• Underestimating your balance is one mistake people make when trying to participate in activities that were enjoyed in the past.
  • If you enjoy tennis but haven’t played in a few years:
    • Do you have supportive shoes?
    • Are you playing with someone who understands your level of participation?

These are a few things to think about as we grow older and modify the hobbies we enjoy.  Don’t cut out the things that have always brought you joy, just find ways to adapt them to your level of ability.

And remember “We don’t stop playing because we grow old; we grow old because we stop playing.”

Carrie Esselman, TRS CDP is the Life Enrichment program Manager at Valley VNA Senior Care. She oversees a team of professionals and all programming stemming from Independent Care to Memory Care.  Our mission is to provide quality choices for senior care and through Life Enrichment we strive to provide evidence based programming that is specific to each individual that chooses to live at Valley VNA.

Light and Dark: How lighting plays a part in falls prevention

The human eye has a strong connection to light as the eye needs light in order to see. The following three tips are provided to help you manage the light in your life in order to reduce your risk of a fall.

  • Get more light

We humans cannot see as well in the dark. When we cannot see very well, our risk of a fall increases. For example, if we are walking around in the dark, we might not see the box that we left on the floor and trip over it, resulting in a fall. One of the best ways to avoid a fall in the first place would be to increase the light you already have or get more lights. There are several ways to do this: turn on the lights that you do have, get brighter light bulbs, add more lamps, install more light fixtures, and get nightlights. Not only does the human eye see better with light, but an older eye needs more light than a younger eye does. If you have older eyes, you need more light.

  • Use sunglasses and visors

There are times when more light or very bright light is actually uncomfortable for humans. The easiest way to control bright light is the use of sunglasses and caps with a visor or brim. Sunglasses come in many colors, shapes, and shades so make sure to try several different pairs of sunglasses to find two or three that will work for you. A bright, sunshiny day may call for dark gray sunglasses, whereas an overcast day may call for amber or brownish-orange colored sunglasses. Perhaps you prefer dark or medium gray sunglasses instead. Sunglasses that can fit over your prescription glasses can be found in many stores and at your eye doctor’s office. A visor or hat with a brim stops the sun or bright overhead lighting from shining directly into your eyes; this will help you see better and feel more comfortable too. Sunglasses and hats also protect your eyes (and skin) from sun damage. Secret tip: yellow sunglasses may help you in dim lighting as yellow sunglasses brighten things up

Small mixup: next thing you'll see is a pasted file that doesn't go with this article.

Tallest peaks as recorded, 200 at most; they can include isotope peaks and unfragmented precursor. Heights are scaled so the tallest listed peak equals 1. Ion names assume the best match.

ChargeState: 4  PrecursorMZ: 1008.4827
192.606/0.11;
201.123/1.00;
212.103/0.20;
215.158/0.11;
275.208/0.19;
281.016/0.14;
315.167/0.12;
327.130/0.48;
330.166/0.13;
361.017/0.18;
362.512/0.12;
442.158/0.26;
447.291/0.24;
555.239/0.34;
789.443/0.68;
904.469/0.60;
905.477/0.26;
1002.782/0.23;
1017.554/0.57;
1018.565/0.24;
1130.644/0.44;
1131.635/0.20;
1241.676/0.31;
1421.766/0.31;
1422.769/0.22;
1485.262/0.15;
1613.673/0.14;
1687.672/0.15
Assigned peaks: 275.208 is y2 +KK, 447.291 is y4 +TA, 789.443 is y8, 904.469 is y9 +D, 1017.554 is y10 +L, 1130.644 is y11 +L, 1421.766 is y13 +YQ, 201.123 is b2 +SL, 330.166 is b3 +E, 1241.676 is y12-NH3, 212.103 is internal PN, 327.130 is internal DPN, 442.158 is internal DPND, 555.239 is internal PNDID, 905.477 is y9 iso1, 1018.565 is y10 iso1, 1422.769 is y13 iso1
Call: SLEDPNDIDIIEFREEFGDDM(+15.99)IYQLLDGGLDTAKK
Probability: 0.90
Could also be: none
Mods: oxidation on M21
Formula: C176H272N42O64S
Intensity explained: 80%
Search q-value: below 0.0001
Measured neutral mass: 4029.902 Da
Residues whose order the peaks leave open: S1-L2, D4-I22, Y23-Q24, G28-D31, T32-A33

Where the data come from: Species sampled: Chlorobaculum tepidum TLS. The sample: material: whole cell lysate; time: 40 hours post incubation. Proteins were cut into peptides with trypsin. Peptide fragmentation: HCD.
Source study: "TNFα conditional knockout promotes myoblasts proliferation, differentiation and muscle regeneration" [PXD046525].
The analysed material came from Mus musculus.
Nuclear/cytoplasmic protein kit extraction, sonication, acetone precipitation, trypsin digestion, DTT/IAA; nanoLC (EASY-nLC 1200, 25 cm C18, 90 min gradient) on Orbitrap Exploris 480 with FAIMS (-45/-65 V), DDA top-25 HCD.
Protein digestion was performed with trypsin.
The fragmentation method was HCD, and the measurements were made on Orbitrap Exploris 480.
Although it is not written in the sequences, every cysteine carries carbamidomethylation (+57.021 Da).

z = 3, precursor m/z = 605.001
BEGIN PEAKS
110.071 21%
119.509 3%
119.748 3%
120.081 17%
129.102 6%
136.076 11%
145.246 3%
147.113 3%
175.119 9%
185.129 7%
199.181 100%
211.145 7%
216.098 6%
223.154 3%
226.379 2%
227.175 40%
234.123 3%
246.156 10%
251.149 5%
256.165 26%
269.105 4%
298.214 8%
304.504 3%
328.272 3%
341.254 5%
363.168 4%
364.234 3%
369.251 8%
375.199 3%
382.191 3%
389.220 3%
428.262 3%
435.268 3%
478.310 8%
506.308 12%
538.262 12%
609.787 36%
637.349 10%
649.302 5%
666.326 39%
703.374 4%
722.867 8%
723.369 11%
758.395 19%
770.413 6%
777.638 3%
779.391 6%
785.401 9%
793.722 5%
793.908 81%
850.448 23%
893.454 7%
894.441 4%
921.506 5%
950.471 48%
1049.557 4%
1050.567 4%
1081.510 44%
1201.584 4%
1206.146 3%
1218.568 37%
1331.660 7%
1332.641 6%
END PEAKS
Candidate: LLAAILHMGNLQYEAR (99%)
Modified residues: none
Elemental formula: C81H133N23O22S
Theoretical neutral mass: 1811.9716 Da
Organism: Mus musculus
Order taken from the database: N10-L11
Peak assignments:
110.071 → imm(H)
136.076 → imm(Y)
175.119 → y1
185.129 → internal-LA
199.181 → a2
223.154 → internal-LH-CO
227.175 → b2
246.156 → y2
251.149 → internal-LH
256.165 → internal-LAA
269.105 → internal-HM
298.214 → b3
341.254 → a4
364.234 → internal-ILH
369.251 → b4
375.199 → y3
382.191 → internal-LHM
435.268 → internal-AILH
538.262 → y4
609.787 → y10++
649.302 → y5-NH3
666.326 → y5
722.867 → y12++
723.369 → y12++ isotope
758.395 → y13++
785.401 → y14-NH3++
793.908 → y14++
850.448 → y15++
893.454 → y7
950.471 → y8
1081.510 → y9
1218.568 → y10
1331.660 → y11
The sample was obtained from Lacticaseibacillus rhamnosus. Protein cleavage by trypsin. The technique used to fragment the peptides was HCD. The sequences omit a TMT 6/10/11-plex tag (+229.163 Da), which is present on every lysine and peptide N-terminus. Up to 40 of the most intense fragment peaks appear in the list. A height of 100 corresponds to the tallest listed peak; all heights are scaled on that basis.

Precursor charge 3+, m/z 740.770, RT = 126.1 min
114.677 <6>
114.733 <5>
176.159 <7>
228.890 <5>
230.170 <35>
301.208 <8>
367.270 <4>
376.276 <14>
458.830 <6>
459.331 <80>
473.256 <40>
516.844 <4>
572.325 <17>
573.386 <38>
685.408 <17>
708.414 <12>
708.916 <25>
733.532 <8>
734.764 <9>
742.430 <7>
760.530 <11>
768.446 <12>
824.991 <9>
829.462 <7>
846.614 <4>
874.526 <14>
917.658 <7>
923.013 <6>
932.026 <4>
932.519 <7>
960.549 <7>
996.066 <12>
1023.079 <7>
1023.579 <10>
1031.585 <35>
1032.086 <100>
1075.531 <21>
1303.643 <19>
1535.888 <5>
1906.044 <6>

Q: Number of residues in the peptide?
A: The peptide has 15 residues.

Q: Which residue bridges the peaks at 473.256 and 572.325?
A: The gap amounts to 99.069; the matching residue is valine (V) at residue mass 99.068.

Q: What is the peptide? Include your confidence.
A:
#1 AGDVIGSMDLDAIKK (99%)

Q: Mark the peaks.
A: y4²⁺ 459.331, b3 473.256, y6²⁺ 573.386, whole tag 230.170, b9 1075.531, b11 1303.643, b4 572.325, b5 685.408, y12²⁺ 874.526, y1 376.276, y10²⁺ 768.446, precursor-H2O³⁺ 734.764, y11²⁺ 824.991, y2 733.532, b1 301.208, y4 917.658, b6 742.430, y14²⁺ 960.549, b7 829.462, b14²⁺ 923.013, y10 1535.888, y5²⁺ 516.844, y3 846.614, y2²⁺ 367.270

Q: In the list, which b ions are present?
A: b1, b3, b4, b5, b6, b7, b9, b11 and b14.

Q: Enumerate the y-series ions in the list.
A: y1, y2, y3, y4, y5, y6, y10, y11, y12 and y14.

• Stop and wait for your eyes to adjust

All eyes take time to adjust to changes in light. Older eyes will take up to three times longer to adjust to light changes. For instance, walking from the bright sunny daylight into a dark restaurant, it may take your eyes five seconds or longer to adjust. The best solution is to stop and wait. Stop walking and wait for your eyes to adjust before you move on. In addition, you can also use sunglasses and a cap with a brim to help your eyes adjust to light changes. Do not forget to take off your sunglasses after stepping into that dark restaurant.

Jean Kenevan works for the Department of Health Services, Office for the Blind and Visually Impaired, as a rehabilitation specialist. Jean is also a Certified Orientation and Mobility Specialist and the vision expert for the Stepping On falls prevention workshops in her territory. Her office is located in Appleton, Wisconsin. Contact her with any questions: 920-831-2090, jeannine.kenevan@wisconsin.gov.

Fall Prevention – Why is it Important to You?

I had just gotten done working a short shift at the hospital, it was late, I just wanted to go to bed. I couldn’t, I had to take my dogs out yet. I got home and quickly threw my purse down and grabbed the dogs. It was February and it had been warmer during the day so the snow melted, but now being 11:30 pm it was below freezing again and had iced up. I was still wearing my work shoes- my hard soled “nursing shoes”… I didn’t pause to put my winter boots on! It was late and I just wanted to go to bed.